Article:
Pastor Cheryl Townsend Gilkes on the Red Summer, President Trump, and the Politics of Hate

The charred corpse of William Brown after being killed, mutilated and burned by a white crowd in Omaha, Neb., on Sept. 28, 1919. Photo courtesy of LOC/Creative Commons

Cheryl Townsend Gilkes is an assistant pastor for special projects at Union Baptist Church in Cambridge, Massachusetts, and the John D. and Catherine T. MacArthur Professor of African American Studies and Sociology at Colby College in Waterville, Maine. The views expressed in this commentary do not necessarily represent those of Religion News Service.

One hundred years ago this summer, white Americans violently, industriously, energetically and viciously killed black people in lynchings, riots and well-organized mass murders. “Because it was so bloody,” Wall Street Journal reporter Cameron McWhirter wrote in his book “Red Summer: The Summer of 1919 and the Awakening of Black America,” NAACP field secretary “James Weldon Johnson … called this season the Red Summer.”

Making sure that blacks returning from service in World War I also returned to racial subjugation, lynch mobs targeted decorated veterans. False accusations of rape prompted lynchings, especially of landowning African Americans and political activists. Hostile white “rioters” attacked black settlements and neighborhoods, often destroying and expelling entire communities.

Unlike masked Klansmen, also active at this time, these killers engaged in open violence with the cooperation and participation of law enforcement. They publicized the times and places it would occur and drew thousands of white onlookers, including children and women with babies. Photographers took pictures of smiling crowds standing beside bullet-riddled, mutilated, tortured, dismembered, charred bodies and destroyed homes. These horrid scenes were published in newspapers and magazines and sent through the U.S. mail.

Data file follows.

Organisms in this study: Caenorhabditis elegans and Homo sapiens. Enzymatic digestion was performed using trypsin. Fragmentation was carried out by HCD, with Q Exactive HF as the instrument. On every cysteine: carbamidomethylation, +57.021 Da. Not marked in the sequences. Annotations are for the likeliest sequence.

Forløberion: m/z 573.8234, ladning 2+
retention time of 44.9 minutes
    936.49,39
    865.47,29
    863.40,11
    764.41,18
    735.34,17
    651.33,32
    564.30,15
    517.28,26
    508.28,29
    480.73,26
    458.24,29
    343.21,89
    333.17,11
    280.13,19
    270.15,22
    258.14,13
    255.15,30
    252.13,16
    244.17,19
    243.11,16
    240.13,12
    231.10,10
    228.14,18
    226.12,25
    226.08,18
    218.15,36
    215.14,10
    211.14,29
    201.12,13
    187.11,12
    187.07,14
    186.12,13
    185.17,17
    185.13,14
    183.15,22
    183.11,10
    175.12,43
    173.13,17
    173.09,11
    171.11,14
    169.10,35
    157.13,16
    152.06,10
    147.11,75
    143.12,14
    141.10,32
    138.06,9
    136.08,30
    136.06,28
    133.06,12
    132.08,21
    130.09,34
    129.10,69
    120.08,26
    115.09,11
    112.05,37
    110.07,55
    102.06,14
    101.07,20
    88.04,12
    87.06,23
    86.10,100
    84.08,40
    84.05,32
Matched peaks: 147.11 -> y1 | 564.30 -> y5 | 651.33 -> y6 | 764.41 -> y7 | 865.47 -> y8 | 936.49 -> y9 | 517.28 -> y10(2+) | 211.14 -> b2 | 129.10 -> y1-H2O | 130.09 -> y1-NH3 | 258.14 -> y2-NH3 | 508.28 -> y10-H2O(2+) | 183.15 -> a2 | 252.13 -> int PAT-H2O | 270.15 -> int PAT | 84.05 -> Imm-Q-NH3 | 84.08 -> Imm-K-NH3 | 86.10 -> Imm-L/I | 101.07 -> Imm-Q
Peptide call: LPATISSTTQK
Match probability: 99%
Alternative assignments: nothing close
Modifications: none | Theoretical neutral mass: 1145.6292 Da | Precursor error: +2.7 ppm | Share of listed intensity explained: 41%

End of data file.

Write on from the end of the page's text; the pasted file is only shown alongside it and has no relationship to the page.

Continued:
This violence was not new. Calling it “redemption,” white terrorism ended Reconstruction, imposed a slave-like system of exploitation, expelled black politicians and voters from civic life and established segregation, enforcing an elaborate system of law and customs called “Jim Crow.”

President Woodrow Wilson screened the Ku Klux Klan apologia “Birth of a Nation” in the White House, labeling it “history written with lightning.”

This season of terrorism pushed black people out of the South in “the Great Migration.”

A hundred years is not so long in human lives. My parents were born during that Red Summer, and I have received invitations recently to three centennial birthday parties.

My great-grandparents and great-great-grandparents were all born in slavery. As a child in Georgia, my great-aunt witnessed a lynching.

Living memories of terror and exclusion within my family became personal, cultural and social capital, enabling and motivating my parents to resist discrimination and to provide the spiritual and intellectual armament that prepared me to resist and stand strong against the assaults, discrimination and name-calling I experienced in my lifetime.

As an African American clergywoman and sociologist, I know both first-hand. My professional experience has also acquainted me with the blazing, white blood-thirst that has defined North America for at least 400 years.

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Source: Religion News Service